Outcast’s open-world environments were a marvel back in 1999, and the remake’s improved graphics are strong enough that Adelpha looks just fine alongside other modern open-world games. The world’s regions are as diverse as they are beautiful. You begin your journey in Ranzaar, a snowy village tucked away in the mountains that could have been plucked straight out of Skyrim. Lush jungles overrun the region of Okaar, while a vast expanse of desert surrounds the adobe hub city of Talanzaar. Then there’s the maze of paddies and rivers that comprise the farming region, the volcanic mountains of the Motazaar region, and the water region’s city of fishermen, surrounded by a bayou lush with plant and animal life, both of which want to devour you. Each region felt like a fully fleshed-out world within itself.
While these areas aren’t small by any means, optical tricks help them appear even bigger – a holdover from the original, I’ve no doubt, when such illusions were necessary given the technological limitations. Barriers like quick sand, mud, and carnivore-infested waters prevent you from exploring beyond designated areas, though it looks like the environments expand to the horizon.
Portals called doakas (in case you haven’t noticed yet, this game has a dictionary’s worth of lexicon) let you travel between these regions and pursue quests in whatever order you wish. However, local NPCs are very vocal about their concerns if they think you’re too inexperienced to be in a certain place.
Despite the obvious effort that went into updating the look of Outcast, Appeal’s choice to use the original’s source code in this remake became painfully apparent the moment I began to walk around.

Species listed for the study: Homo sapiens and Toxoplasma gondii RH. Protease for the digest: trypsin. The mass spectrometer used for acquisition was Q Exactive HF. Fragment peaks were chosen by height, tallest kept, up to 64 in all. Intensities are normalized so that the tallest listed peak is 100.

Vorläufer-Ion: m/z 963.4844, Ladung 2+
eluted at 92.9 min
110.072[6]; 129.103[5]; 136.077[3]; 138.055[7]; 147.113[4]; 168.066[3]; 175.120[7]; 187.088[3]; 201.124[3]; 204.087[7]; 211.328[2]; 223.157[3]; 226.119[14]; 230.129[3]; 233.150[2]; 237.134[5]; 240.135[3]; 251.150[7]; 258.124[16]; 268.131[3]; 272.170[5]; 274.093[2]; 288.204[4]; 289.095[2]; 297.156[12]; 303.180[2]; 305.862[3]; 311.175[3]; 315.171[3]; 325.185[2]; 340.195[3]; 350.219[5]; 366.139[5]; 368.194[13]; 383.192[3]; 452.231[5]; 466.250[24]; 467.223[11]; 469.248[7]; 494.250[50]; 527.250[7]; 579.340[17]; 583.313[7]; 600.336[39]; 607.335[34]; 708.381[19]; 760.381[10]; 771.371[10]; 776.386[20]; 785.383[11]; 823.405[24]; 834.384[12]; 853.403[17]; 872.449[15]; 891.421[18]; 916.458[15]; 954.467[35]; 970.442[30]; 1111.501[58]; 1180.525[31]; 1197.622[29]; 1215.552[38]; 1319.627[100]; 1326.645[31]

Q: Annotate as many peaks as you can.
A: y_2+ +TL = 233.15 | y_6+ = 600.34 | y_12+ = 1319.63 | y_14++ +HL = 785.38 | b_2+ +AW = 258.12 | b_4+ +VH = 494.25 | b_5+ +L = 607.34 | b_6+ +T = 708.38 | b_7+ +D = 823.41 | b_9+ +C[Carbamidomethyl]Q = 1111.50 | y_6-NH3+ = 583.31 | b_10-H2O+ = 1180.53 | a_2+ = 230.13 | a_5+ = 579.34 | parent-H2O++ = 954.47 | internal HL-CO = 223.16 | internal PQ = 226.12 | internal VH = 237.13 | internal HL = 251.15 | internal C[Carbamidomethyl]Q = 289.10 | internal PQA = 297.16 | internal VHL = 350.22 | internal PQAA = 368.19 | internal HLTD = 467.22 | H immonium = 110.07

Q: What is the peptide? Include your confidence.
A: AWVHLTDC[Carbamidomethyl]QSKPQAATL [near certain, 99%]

Slade’s jerky movements and the infuriatingly imprecise controls feel like a throwback in a way that I don’t think the developers intended. Anything involving jumping was a gamble, as Slade’s animation always seems to begin a few seconds after the command. Sprinting, too, is senselessly complicated by a tuck-and-roll feature. Tapping left or right while running sends you diving to the side instead of turning you in that direction. This is particularly annoying during firefights in tight quarters, when an accidental roll would send you plummeting off the side of a platform to your death. Oh, and one lovely “feature” I found: if you saved near a ledge, you had a pretty good chance of Slade diving off unprompted once you loaded the file. So. Much. Fun.
Hit boxes are another problem, making firefights less enjoyable than they might be. Chest-high barrels magically blocked head shots on a near constant basis, and don’t dare think about trying to fire between two objects if they’re even remotely close together. I found it easier, or at least less frustrating, to charge into open space during firefights; even if I had to half dance, half zigzag between enemy bullets, at least my shots had a chance of hitting the target.